I’m not saying I became a master of the genre, but I did stretch myself to write outside my comfort level in more ways than one. I hope the scary parts are scary, the funny parts are funny, and the kid characters relatable to anyone who is a kid (or has ever been one). There is a sequel—CAMP MURDERFACE 2!—coming out next year. I wanted to sub-title it “Like the First One But Worse . . .” But I was outvoted. Alas.
Thanks to the Gadfly for profiling local artists on this here blog and for allowing me to share an excerpt of Chapter One from CAMP MURDERFACE with you here. It’s from the point of view of twelve-year-old Corryn Quinn. The year is 1983:
Summer truly starts the minute you can no longer see your parents waving goodbye.
I wave longer than anyone else. A dark thought runs through my mind. This is the last time I’ll see them together. They’re standing there with these big lying smiles. I can see the white of their teeth from a hundred yards away. Like everything is fine—better than fine! It’s not.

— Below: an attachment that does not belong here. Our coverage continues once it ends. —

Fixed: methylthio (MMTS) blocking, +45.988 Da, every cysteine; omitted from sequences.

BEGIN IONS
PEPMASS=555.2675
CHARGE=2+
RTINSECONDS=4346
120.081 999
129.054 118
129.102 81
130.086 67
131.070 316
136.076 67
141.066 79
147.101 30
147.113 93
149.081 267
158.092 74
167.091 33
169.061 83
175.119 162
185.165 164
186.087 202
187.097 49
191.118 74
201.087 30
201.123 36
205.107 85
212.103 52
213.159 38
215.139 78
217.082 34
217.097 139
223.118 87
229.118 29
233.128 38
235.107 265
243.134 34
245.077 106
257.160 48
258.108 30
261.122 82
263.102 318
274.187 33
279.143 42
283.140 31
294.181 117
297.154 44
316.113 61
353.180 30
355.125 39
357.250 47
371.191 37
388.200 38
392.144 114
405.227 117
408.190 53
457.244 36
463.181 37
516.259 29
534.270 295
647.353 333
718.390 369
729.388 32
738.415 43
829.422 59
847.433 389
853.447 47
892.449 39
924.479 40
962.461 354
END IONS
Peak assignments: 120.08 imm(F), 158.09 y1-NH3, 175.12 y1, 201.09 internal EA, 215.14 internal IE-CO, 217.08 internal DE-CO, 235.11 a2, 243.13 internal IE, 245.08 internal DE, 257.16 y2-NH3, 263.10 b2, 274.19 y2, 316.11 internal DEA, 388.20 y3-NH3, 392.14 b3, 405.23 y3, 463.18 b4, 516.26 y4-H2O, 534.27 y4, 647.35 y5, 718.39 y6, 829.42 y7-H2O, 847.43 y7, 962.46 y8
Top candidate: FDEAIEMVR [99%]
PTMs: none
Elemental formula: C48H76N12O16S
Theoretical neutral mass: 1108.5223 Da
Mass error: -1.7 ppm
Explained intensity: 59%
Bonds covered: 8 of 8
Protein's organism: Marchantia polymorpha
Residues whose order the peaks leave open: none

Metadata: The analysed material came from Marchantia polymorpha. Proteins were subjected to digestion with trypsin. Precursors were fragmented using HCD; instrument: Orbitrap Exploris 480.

It’s not fine.
We used to go to Grandpa’s farm in the summer. Back then, we’d wave and wave goodbye, long past the time the old house became a bird-sized speck on the horizon. Now I’m going to camp. And my parents think I don’t know it’s because they’re getting divorced. I wave because I have to, but I don’t miss them. I’m not going to miss them either. They don’t deserve it.
Elliot on the other hand? Elliot, I’ll miss.
The night before we left, I even gave him a kiss. It wasn’t our first, but it was the longest and saddest one we’ve shared. I felt tears pop up in my eyes as I kissed him, and believe me, I’m not the kind of girl who cries easily.